The honey bee is immensely important to the well-being of our planet and is suffering major declines in population. Colonies of highly social insects, such as the honey bee (Apis mellifera) are composed of castes that include sterile female workers (who conduct all the labor of the colony), a mated queen (who is the sole egg layer of the colony and the mother of all the sterile workers), and the drones (males whose only function is to mate with queens from other colonies). Because workers are sterile, they can gain reproductive benefits only indirectly through the success of queens and drones. Dr. Schneider and his students have been studying honey bee behavior and reproduction for almost two decades. This talk will summarize his research investigating the role of caste interactions in honey bee reproduction. These caste interactions provide a powerful system for exploring the communication networks that organize collective decision making in social species, and also provide insights into the different levels of selection that have shaped the evolution of social behavior. Dr. Schneider will start by exploring some of the queen-queen and worker-queen interactions that determine who becomes the laying queen of a colony. He will then discuss how workers interact with queens during swarming. Lastly, he will explore some recent research on worker-drone interactions and how these may contribute to colony reproductive success. Come learn about Dr. Schneider’s fascinating research on the reproductive success of such an incredibly important species.

This Special Topic Lecture is sponsored in part by Committee on Technical Awareness and Development (CTAD).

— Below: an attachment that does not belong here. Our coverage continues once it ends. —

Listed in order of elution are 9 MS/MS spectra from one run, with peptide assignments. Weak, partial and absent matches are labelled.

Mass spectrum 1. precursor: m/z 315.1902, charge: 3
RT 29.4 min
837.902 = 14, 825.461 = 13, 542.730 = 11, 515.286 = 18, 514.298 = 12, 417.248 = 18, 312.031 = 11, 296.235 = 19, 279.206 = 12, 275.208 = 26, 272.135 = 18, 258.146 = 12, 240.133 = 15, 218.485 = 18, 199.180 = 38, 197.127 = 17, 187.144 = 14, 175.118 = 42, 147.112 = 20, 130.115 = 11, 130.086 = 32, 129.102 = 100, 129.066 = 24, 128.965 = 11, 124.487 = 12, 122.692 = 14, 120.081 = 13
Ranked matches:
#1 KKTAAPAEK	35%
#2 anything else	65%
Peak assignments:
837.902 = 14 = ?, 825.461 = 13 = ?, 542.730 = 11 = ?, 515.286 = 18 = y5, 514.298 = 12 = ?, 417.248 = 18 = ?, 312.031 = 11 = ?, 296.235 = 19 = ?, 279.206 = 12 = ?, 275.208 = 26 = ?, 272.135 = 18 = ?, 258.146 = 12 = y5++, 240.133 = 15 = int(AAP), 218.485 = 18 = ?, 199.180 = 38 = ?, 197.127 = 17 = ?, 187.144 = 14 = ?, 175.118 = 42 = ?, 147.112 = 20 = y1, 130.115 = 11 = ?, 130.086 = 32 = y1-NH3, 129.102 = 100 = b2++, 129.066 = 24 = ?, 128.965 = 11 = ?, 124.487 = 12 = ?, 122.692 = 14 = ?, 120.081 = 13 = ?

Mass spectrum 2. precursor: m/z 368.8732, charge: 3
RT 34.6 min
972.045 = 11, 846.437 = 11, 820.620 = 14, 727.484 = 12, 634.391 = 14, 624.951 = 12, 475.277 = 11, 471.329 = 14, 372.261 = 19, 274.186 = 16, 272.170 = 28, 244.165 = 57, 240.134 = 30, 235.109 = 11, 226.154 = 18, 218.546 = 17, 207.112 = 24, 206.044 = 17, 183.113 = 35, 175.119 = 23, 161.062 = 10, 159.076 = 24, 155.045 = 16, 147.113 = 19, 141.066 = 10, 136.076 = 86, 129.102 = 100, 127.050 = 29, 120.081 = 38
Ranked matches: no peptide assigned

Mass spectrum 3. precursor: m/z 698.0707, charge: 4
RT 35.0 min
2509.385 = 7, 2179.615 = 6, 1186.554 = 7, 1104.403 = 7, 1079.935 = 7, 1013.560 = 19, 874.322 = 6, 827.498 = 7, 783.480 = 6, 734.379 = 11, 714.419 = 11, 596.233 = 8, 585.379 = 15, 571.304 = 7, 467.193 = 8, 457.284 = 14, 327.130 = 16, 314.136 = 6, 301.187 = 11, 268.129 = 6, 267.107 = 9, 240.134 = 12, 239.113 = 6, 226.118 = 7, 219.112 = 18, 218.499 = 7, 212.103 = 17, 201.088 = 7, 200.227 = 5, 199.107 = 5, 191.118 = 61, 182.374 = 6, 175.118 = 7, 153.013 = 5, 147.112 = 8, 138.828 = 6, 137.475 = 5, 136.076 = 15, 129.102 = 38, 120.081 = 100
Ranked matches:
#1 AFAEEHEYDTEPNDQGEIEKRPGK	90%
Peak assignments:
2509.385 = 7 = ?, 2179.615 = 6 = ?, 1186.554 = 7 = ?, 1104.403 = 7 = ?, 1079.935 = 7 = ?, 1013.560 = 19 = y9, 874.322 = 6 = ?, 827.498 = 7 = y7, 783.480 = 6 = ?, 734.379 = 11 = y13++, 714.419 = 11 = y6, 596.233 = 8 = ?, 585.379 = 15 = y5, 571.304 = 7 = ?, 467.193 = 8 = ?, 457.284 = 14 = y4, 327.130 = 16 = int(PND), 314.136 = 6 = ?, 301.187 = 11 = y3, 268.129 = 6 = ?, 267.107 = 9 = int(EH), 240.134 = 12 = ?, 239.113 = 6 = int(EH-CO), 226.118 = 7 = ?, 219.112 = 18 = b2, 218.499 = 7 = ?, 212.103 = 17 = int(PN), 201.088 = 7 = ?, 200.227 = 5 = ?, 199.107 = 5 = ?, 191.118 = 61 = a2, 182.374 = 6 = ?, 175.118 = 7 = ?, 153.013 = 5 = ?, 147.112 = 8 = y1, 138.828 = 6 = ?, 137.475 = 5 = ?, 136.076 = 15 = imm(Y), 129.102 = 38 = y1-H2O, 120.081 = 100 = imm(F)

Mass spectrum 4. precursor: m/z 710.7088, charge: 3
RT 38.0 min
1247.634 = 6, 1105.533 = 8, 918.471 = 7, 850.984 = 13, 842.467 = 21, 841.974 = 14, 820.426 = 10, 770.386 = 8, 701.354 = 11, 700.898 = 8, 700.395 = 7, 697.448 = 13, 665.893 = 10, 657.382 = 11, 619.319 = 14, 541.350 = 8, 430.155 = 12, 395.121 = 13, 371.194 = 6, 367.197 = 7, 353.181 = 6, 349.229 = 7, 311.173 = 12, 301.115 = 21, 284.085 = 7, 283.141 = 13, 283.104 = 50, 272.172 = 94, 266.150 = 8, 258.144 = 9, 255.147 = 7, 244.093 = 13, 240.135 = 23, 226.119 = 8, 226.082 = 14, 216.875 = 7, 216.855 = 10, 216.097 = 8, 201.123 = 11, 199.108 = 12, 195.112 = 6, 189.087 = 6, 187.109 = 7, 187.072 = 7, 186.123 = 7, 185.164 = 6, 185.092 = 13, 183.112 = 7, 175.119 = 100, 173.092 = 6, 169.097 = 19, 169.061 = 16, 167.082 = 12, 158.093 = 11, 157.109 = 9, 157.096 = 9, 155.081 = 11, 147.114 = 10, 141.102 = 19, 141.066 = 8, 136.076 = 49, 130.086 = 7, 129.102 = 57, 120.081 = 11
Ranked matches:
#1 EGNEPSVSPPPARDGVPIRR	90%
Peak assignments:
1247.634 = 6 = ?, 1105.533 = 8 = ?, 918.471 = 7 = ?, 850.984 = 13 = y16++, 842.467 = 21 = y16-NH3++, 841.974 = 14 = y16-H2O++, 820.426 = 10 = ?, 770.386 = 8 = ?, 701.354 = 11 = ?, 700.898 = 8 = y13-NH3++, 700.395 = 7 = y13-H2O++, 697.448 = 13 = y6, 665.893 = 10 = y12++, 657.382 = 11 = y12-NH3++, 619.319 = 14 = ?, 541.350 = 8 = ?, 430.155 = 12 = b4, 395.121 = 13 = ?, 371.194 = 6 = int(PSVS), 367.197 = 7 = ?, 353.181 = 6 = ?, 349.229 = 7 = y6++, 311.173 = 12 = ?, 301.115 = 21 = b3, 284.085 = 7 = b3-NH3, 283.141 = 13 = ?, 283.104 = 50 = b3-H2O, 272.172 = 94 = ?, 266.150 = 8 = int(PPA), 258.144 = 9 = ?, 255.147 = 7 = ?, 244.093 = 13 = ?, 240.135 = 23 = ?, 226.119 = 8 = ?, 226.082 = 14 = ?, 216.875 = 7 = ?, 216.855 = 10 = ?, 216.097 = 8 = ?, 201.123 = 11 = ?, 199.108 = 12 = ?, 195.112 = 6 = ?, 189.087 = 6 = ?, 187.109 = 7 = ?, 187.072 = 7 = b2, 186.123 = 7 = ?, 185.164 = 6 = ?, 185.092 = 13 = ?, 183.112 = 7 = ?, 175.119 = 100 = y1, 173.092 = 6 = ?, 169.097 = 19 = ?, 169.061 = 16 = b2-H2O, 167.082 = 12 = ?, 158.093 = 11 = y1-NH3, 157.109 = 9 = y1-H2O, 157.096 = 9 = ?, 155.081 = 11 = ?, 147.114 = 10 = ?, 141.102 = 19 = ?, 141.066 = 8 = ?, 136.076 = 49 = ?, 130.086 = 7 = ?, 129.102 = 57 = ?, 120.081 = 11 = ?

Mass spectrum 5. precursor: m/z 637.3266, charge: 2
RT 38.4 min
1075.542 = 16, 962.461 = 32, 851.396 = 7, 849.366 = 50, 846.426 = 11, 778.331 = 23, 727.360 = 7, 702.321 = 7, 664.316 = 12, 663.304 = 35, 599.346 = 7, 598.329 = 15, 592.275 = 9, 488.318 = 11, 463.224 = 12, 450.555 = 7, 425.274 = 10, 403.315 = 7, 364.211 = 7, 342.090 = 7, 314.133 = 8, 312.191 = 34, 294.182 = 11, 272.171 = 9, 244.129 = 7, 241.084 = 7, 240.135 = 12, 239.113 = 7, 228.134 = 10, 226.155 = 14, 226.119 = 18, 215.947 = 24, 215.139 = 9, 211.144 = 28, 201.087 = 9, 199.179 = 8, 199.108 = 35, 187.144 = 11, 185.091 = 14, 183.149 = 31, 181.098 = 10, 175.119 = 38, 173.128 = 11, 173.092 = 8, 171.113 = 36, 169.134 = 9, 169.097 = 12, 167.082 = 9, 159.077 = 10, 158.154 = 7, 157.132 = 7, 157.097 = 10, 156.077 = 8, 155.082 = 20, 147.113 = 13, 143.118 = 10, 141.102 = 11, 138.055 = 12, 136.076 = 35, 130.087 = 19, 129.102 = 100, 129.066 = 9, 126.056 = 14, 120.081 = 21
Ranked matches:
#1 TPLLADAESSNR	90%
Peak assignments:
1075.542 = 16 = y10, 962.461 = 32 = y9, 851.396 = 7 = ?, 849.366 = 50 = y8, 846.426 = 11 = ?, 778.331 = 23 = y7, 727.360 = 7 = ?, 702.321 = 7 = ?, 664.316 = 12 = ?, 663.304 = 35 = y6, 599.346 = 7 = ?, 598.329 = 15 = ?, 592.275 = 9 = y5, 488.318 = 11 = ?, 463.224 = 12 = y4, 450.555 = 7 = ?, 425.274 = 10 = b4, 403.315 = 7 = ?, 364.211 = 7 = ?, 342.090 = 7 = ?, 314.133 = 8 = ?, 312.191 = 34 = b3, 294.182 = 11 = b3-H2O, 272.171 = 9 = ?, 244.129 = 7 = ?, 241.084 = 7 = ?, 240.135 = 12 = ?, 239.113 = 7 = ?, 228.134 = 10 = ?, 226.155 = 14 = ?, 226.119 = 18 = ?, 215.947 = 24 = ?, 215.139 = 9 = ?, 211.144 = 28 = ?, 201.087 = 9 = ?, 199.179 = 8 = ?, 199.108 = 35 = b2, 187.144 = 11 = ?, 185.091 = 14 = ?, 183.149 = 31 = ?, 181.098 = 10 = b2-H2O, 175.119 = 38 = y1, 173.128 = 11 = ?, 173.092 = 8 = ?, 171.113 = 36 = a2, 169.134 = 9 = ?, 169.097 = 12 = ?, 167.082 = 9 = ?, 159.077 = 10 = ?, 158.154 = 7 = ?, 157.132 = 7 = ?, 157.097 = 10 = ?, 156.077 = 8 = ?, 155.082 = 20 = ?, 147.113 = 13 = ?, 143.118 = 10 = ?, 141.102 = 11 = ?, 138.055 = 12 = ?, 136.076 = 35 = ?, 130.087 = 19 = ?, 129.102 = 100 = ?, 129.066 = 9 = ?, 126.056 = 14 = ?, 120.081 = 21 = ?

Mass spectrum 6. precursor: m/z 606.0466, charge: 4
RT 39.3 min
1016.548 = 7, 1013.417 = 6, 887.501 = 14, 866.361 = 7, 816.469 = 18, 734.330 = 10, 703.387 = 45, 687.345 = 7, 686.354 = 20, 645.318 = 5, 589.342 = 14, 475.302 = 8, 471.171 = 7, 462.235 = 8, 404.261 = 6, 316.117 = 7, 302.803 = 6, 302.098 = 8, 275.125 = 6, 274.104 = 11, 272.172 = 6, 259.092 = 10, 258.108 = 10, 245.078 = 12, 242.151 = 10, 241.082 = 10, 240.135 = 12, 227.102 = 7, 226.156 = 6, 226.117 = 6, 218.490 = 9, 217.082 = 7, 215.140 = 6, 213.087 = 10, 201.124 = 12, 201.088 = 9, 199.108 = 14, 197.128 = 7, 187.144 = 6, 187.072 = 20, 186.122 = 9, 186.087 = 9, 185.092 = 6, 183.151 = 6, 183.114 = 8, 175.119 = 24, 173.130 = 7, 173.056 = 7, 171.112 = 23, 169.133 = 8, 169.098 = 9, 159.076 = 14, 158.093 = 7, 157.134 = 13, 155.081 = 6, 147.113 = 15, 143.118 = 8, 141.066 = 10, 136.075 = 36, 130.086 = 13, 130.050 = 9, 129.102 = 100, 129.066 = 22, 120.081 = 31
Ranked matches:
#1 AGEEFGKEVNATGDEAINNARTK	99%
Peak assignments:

Vibration, Noise, and Ultrasonic Noise: Confounds for Animal Research
11:00 AM - 12:00 PM/Room: Ballroom C
Speaker: Jeremy G Turner
Moderator: Denise A DiFrancesco
Facilitator: TBN

Noise and vibration can serve as stressors for lab animals, thereby confounding virtually every area of biomedical and behavioral research. Noise and vibration in animal facilities is generally not well controlled, managed, or even monitored. With the introduction of more mechanical and technological sources of such noise and vibration in the vivarium space (e.g., IVC caging cage changing stations, computers) the potential impacts of these confounds are greater today than ever. This talk will focus on the sources of such noise and vibration (IVC caging, animal transport, fluorescent lighting, computers, cage changing stations, lab equipment), why and how they should be measured and monitored, and what strategies and practical steps administrators and staff can take to minimize or control them as confounds in biomedical research. Special emphasis will be placed on how these confounds introduce variability in our animal models, serving to hamper our goals of animal model reduction and refinement.

What Does the Public Really Think about the Use of Animals in Research?
11:00 AM - 12:00 PM/Room: Ballroom B
Speaker: Matthew R Bailey
Moderator: B Taylor Bennett
Facilitator: Michael Dingell